William Least Heat-Moon is best known for his book “Blue Highways”

Quote: “The clue to book jacket photography is to look friendly and approachable, but not too glamorous.” – Antonia Fraser

“A book you read when you were a child will read differently when you pick it up later.” – Thando Mgqolozana

Tip: Learn about singular, plural, and possessive nouns: The cat scratched at the door (singular). Three cats showed up on our porch (plural). She was playing with the cat’s toy (single possessive). She was playing with the cats’ toys (plural possessive).

Jumpstart: It’s the future and everyone has a “gem” embedded in their wrist. It monitors your movements, your health, everything about you. Green is perfect; yellow is a problem; red is serious. Yours suddenly turns black…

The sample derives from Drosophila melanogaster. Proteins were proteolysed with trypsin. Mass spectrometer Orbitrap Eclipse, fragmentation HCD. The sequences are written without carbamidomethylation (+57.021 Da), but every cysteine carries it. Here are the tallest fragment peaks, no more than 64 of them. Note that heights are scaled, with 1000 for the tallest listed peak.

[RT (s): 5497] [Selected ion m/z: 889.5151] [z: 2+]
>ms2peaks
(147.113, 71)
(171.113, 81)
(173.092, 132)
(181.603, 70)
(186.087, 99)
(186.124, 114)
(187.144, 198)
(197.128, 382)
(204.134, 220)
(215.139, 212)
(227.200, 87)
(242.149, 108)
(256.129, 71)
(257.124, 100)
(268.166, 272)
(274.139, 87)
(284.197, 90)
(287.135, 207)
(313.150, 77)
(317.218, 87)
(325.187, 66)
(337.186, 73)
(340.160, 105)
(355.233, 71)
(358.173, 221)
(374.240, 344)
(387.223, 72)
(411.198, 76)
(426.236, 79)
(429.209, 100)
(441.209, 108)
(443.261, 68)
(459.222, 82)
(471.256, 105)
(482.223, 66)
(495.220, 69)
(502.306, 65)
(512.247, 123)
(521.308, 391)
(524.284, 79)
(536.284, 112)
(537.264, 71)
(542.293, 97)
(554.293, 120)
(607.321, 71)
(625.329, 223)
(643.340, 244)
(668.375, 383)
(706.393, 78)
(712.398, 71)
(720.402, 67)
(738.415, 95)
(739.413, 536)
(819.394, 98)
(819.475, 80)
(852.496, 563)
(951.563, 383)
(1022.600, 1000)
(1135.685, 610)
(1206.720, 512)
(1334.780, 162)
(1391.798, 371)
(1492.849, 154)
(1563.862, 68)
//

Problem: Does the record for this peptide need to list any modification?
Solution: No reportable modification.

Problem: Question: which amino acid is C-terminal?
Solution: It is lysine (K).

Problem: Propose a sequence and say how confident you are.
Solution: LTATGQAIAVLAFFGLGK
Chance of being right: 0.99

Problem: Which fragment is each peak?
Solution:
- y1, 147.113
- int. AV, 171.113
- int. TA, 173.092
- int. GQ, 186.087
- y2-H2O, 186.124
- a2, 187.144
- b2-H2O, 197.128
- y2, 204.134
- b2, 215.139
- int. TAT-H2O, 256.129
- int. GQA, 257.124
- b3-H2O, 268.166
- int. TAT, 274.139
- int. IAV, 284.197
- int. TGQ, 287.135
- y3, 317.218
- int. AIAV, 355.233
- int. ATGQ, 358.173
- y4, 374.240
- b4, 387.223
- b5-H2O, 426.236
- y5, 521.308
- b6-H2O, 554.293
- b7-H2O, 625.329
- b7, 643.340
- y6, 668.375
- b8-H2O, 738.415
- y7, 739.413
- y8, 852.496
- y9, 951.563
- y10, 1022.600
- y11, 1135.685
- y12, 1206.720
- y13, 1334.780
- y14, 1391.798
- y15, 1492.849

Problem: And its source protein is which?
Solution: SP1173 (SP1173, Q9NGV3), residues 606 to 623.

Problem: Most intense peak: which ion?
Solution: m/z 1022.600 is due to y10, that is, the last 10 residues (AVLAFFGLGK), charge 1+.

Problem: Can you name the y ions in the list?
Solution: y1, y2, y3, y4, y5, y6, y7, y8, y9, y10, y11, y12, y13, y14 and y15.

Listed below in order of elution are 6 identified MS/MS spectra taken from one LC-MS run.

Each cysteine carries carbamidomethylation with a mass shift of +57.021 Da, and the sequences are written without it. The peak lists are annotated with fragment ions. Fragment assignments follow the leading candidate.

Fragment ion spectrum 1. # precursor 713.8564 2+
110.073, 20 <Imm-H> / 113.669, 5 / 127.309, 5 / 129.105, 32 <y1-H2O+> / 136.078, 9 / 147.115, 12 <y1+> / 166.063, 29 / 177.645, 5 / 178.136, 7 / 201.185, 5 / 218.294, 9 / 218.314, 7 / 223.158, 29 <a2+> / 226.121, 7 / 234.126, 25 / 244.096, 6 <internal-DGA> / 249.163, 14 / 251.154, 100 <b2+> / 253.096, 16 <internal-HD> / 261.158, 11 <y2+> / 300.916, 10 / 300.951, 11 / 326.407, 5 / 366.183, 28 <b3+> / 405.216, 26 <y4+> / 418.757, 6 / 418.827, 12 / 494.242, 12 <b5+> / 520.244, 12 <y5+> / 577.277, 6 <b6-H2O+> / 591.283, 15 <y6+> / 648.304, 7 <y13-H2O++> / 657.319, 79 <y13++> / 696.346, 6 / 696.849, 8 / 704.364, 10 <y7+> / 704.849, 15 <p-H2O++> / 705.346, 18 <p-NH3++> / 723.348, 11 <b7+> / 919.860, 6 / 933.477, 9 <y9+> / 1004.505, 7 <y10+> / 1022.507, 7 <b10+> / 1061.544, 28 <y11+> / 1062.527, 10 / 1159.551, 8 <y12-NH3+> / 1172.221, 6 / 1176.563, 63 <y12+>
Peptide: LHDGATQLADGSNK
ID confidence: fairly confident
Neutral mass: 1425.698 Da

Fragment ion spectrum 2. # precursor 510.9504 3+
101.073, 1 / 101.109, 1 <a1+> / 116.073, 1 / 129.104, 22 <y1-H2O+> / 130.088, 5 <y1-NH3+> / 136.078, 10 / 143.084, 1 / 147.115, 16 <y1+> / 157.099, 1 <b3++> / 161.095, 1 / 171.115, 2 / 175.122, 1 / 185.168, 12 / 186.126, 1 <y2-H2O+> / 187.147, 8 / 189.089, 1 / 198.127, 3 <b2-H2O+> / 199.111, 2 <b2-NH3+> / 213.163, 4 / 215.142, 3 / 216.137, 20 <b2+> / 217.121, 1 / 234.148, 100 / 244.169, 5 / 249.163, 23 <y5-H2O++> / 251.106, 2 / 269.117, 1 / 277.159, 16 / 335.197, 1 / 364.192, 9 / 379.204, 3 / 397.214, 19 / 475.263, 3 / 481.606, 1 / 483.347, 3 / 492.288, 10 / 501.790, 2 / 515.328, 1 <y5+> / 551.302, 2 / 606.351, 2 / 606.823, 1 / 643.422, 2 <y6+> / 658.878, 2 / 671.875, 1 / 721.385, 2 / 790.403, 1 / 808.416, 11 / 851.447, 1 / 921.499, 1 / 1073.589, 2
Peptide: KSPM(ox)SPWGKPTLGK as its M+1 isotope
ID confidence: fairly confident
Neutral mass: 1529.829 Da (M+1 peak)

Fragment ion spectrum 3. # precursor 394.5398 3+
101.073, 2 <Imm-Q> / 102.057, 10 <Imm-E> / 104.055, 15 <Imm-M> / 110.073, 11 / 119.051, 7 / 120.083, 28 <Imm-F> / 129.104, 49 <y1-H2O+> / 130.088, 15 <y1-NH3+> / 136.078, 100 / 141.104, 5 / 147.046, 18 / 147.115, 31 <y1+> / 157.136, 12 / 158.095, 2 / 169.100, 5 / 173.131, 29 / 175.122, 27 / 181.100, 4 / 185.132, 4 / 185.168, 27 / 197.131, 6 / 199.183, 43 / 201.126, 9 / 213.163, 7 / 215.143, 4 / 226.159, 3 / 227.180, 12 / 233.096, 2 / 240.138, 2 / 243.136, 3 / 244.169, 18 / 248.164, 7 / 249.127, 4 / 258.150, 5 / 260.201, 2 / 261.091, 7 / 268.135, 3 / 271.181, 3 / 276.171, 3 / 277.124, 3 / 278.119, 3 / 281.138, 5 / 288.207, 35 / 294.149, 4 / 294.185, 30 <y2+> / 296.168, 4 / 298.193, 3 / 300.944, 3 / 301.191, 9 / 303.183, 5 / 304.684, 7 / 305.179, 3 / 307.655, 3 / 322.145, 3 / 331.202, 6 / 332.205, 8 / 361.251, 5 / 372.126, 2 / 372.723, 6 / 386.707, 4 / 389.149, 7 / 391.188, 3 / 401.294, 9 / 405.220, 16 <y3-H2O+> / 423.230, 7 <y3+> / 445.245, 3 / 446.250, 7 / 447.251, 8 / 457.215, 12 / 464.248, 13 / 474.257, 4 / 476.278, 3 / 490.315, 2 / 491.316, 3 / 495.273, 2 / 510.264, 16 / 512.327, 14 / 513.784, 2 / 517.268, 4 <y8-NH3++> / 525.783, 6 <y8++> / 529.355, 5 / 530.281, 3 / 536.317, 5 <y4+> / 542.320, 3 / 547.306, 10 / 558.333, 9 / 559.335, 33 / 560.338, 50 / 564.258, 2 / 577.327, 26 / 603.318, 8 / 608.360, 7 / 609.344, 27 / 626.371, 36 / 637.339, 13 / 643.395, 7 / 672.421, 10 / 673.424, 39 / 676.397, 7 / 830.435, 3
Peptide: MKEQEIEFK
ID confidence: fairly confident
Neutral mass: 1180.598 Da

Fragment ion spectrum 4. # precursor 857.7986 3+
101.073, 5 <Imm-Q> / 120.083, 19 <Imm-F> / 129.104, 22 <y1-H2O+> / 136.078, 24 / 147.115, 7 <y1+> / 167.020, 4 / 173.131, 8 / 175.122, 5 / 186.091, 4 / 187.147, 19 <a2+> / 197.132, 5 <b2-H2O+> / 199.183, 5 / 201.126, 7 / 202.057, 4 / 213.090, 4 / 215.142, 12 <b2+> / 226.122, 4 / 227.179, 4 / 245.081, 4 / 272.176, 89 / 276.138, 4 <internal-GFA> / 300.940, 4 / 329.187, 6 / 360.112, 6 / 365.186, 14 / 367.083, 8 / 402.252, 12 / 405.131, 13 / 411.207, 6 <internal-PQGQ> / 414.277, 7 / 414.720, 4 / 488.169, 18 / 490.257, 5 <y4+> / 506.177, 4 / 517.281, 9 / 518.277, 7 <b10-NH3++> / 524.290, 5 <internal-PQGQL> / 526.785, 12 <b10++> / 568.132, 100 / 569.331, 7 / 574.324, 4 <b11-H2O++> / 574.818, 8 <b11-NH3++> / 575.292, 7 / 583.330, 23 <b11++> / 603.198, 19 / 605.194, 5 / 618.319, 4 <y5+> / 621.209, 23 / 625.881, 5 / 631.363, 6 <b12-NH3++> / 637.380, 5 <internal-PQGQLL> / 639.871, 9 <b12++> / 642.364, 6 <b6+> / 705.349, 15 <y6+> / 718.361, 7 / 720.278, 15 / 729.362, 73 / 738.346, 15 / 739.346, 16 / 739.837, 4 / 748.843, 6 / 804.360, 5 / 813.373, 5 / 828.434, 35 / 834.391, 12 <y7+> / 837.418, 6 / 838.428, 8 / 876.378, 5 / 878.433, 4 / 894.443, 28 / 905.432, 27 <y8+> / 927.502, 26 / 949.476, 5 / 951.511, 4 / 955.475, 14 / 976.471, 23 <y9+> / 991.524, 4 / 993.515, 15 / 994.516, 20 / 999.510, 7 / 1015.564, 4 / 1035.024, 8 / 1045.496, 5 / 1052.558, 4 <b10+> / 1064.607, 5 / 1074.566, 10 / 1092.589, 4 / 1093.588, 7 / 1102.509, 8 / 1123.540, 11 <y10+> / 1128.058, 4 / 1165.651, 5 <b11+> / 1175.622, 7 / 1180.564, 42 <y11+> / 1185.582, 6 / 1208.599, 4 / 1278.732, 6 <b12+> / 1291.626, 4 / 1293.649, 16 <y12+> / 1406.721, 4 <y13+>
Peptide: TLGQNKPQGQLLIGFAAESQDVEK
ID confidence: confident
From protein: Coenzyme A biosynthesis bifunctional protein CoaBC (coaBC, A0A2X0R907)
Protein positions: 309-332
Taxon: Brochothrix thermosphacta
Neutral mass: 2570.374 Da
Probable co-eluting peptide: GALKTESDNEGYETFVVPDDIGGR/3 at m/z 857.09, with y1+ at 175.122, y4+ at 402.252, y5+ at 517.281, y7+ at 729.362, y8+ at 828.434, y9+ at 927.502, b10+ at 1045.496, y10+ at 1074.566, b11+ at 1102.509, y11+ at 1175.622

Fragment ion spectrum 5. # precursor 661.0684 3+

August 26 Writing Tips, Tricks, Thoughts

Birthdays: John Buchan (1875), Guillaume Apollinaire (1880), Eleanor Dark (1901), Caroline P. Miller (1903), Christopher Isherwood (1904), Julio Cortázar (1914), Irving R. Levine (1922), Barbara Ehrenreich (1941), Will Shortz (1952), Nikky Finney (1957), Stephen J. Dubner (1963), Paula Hawkins (1972)

Caroline Miller’s first novel “Lamb in His Bosom” won the 1934 Pulitzer Prize for Literature.

Will Shortz, since 1993, is the crossword puzzle editor for the New York Times.

Nikky Finney is the winner of the 1022 National Book Award for “Head Off & Split” poetry.

Quote: “The novel wins by points, the short story by knockout.” – Julio Cortazar